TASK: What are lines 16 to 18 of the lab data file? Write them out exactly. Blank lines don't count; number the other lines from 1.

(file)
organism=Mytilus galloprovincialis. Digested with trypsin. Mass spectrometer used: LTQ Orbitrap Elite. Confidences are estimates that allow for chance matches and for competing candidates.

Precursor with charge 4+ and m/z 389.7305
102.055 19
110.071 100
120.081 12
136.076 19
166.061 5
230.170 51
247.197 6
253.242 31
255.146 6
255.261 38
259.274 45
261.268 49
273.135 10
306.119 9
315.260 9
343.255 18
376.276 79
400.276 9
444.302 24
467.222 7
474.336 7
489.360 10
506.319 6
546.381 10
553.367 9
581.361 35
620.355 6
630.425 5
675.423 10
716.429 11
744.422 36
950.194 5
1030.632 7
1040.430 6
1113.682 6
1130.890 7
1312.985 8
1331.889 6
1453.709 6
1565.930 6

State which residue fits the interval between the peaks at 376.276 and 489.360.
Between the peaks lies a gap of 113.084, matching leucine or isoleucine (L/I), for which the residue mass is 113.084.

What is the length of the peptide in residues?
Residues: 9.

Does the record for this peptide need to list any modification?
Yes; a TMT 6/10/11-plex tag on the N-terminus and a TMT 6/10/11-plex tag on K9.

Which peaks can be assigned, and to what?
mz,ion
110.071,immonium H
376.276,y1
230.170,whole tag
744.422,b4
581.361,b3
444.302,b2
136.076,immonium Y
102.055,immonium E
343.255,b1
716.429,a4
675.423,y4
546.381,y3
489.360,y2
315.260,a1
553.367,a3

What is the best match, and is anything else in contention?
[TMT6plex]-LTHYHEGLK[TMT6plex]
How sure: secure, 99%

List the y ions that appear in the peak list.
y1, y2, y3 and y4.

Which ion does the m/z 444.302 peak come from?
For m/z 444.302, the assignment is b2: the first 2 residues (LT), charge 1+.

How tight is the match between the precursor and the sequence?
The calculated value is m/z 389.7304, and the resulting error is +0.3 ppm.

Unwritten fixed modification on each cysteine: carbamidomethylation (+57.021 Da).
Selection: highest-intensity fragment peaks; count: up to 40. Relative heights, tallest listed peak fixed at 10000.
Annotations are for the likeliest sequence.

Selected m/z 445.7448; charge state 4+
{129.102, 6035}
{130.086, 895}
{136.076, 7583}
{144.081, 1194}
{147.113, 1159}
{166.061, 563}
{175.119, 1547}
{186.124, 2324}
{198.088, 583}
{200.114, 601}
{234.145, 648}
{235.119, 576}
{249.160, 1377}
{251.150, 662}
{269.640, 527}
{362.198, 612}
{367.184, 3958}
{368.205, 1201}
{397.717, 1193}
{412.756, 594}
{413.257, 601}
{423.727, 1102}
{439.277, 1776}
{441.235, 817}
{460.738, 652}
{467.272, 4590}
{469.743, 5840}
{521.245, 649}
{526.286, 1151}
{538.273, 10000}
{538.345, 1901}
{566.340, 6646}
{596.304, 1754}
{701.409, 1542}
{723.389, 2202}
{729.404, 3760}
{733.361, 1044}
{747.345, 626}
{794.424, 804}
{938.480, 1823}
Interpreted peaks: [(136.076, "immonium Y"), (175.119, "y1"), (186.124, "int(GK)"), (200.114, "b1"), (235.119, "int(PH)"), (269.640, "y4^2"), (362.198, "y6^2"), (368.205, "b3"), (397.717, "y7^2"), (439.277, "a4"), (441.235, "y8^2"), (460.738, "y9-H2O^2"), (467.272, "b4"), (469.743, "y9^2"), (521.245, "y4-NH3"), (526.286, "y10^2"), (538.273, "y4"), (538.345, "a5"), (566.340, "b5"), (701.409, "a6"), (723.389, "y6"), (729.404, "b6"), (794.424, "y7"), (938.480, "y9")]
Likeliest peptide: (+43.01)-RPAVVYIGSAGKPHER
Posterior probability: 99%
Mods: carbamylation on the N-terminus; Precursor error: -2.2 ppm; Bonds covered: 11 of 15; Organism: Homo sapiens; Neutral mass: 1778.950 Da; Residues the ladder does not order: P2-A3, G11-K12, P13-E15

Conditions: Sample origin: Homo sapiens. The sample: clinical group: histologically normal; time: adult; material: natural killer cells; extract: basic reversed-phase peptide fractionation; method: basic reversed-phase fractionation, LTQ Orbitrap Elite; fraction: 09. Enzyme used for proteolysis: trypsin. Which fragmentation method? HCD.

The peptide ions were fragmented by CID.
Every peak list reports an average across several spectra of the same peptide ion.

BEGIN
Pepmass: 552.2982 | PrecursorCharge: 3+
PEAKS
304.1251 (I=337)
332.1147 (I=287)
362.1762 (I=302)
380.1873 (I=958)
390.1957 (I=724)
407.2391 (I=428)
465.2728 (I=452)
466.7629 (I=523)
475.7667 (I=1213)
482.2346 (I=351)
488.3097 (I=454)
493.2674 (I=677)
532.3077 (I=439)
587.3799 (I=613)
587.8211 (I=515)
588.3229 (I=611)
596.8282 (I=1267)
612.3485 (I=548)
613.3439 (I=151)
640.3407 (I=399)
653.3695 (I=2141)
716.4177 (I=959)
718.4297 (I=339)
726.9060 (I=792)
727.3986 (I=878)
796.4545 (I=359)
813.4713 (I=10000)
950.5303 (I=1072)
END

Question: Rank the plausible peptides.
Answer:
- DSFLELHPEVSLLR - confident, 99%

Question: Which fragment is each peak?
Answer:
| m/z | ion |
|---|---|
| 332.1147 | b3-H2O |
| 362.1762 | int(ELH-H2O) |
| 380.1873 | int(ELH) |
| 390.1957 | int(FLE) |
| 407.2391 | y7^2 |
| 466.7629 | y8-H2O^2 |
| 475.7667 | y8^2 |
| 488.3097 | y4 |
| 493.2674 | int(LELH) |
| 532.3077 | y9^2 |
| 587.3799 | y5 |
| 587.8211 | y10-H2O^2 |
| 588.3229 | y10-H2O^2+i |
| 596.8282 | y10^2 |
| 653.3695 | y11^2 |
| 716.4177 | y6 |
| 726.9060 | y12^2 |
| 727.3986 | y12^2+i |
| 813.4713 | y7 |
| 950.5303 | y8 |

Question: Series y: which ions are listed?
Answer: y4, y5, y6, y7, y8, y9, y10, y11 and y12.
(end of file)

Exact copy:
306.119 9
315.260 9
343.255 18